In the next story of the “streaming saga”, avid drummer of distinguished brit-pop group Blur (and now-councillor for Norfolk), David Rowntree, spoke in front of the House of Commons committee and the BBC on the tragedy of streaming services and how “terminal” it all can be for the industry.
Whilst the labels yet again stick their head in the sand, and stating the artists are happy, Rowntree is speaking for all of them, and simply stating they’re not.
“Bands like mine will be fine [Blur], but the next generation of bands will be hit – bands living hand-ti-mouth like we did for the first 10 years.” – David Rowntree.
Singer-songwriter Bevan also edged in with her comments on the way streaming services pay royalties and how backwards it all is.
She stated that typically out of every £1 spent on streaming services, 30p goes to the streamer (such as Spotify), 55p goes to the publisher, which is then distributed to the artist and songwriters.
Considering the artists and songwriters make the damn stuff in the first place, it seems that we are last in the chain when it comes to remuneration and being fairly compensated for the work which has given the said publishers and said streamers those clicks, streams and ad revenue to begin with.
The fear is growing within the industry, even now as we speak. More talented industry specialists and artists are simply going to disappear from the spotlight and the up-and-coming, simply because the industry is at a stage now, where it is impossible to survive. Especially at grass-root level obtaining a living wage.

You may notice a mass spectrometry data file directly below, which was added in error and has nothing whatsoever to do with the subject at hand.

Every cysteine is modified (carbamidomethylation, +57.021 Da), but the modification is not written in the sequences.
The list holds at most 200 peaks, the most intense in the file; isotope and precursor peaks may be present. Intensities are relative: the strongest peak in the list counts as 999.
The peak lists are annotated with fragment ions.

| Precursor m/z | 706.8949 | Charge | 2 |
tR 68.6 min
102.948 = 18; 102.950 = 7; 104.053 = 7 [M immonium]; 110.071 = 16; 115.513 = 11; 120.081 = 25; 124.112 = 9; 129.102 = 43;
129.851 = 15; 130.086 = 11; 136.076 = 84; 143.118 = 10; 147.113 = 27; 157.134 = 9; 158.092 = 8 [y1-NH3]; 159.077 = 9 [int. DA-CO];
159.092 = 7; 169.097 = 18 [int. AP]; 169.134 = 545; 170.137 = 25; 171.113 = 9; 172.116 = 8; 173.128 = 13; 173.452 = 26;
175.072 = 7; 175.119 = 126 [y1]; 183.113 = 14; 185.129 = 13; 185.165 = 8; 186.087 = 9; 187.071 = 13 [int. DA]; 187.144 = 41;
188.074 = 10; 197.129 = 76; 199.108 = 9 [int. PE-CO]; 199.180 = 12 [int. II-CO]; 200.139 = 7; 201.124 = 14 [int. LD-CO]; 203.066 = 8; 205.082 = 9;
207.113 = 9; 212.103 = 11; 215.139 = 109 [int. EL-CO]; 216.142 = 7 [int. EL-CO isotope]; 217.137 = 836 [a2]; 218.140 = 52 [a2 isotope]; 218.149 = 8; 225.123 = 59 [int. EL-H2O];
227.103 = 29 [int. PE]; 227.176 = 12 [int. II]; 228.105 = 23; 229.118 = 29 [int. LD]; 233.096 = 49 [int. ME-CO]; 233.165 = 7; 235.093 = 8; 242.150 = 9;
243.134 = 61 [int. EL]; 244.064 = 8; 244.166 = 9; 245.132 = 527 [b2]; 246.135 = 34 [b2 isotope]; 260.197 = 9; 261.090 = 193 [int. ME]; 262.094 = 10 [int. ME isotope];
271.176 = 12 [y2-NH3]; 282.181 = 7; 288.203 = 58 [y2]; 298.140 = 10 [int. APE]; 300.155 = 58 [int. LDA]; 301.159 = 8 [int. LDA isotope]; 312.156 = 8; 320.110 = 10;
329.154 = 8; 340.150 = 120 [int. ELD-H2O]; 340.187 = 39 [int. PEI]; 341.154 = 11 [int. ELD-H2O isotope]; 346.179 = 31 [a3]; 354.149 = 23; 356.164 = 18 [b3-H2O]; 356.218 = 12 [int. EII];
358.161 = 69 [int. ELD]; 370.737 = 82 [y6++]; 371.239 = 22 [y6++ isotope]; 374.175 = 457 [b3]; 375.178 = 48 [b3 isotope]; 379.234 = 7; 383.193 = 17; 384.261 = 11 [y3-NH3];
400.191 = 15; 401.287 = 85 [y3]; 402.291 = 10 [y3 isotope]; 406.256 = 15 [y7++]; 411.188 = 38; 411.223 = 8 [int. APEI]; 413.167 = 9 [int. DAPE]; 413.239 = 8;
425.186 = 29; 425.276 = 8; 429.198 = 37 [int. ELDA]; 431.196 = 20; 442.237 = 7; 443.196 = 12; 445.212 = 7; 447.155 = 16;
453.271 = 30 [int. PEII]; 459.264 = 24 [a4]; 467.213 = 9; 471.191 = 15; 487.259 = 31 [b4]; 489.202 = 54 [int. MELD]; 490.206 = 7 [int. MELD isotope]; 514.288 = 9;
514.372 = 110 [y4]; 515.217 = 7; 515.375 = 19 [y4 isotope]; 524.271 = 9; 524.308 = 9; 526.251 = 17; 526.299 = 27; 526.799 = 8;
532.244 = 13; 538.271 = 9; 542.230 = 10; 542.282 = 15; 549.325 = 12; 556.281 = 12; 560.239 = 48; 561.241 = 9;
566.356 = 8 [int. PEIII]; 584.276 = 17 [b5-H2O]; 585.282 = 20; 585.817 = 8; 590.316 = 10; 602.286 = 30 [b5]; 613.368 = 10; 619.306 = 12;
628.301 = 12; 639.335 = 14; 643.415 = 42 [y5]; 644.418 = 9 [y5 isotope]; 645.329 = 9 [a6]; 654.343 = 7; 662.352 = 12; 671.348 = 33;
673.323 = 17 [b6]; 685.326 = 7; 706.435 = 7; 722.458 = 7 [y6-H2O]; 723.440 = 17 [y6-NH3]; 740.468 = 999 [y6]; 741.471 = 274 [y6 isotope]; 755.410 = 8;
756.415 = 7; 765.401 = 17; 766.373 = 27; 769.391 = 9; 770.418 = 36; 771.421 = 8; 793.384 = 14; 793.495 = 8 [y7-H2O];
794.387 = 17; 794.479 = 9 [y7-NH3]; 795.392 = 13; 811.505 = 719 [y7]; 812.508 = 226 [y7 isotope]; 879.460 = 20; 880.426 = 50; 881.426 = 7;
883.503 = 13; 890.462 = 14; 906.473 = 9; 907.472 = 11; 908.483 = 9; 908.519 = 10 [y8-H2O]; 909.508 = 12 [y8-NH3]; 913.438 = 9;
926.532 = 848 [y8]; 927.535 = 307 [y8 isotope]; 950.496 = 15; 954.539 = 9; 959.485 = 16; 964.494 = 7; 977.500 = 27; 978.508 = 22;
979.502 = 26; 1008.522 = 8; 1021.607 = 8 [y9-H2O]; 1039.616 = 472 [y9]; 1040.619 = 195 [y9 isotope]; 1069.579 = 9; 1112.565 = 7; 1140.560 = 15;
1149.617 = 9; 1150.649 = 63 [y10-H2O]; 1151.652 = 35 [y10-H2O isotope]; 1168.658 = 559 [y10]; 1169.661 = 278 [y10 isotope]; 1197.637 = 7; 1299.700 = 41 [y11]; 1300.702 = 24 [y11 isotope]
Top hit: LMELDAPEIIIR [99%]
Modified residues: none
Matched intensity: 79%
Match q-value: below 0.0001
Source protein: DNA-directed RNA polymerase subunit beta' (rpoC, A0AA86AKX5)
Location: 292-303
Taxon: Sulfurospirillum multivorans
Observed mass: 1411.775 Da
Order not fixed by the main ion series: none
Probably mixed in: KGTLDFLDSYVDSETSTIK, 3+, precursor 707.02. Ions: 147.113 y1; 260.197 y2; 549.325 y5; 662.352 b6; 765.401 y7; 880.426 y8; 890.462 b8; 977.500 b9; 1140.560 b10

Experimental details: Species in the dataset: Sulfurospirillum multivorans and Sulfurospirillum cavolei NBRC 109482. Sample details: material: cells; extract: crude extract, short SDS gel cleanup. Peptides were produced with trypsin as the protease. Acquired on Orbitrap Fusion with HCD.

What are your thoughts on it all?
EMAROSA: “Sting” album Review – modern Pop-Soda Michael Jackson
This is Emarosa: a glittery zeitgeist of ’80s synth-wave roaming the halls of nostalgia. If you think Scotts’ Jackson-inspired Yow! on breezy opener Preach is not a stalwart sign that you’ve traversed into the ’80s, then I don’t know what else to tell you. I thought the dreamy Peach Club in 2019 took the biscuit…
Live Review: Christine and the Queens – O2 Victoria Warehouse, Manchester 25/03/2023
Credit: Shirlaine Forrest & BBC christine and the queens presents redcar: a sheer force of illustrious artistry for all. Overview BBC Radio 6 Music Festival celebrates the “cutting edge music of today”, featuring artists that share the “alternative spirit” of the network. A seemingly perfect partnership then with the best in-house, Christine and the Queens. If you…
Caroline Rose: “The Art of Forgetting ” Album Review – Caroline embraces her dark side
From the depths of ethereal indie-folk, The Art of Forgetting sees Caroline Rose is at her own most introspective and her most honest. The art of evolving artistry comes with the trope as a musician. To stay ever-present in music, artists strive forward with that desire looking for the next and new. With Caroline, it…
Leave a Reply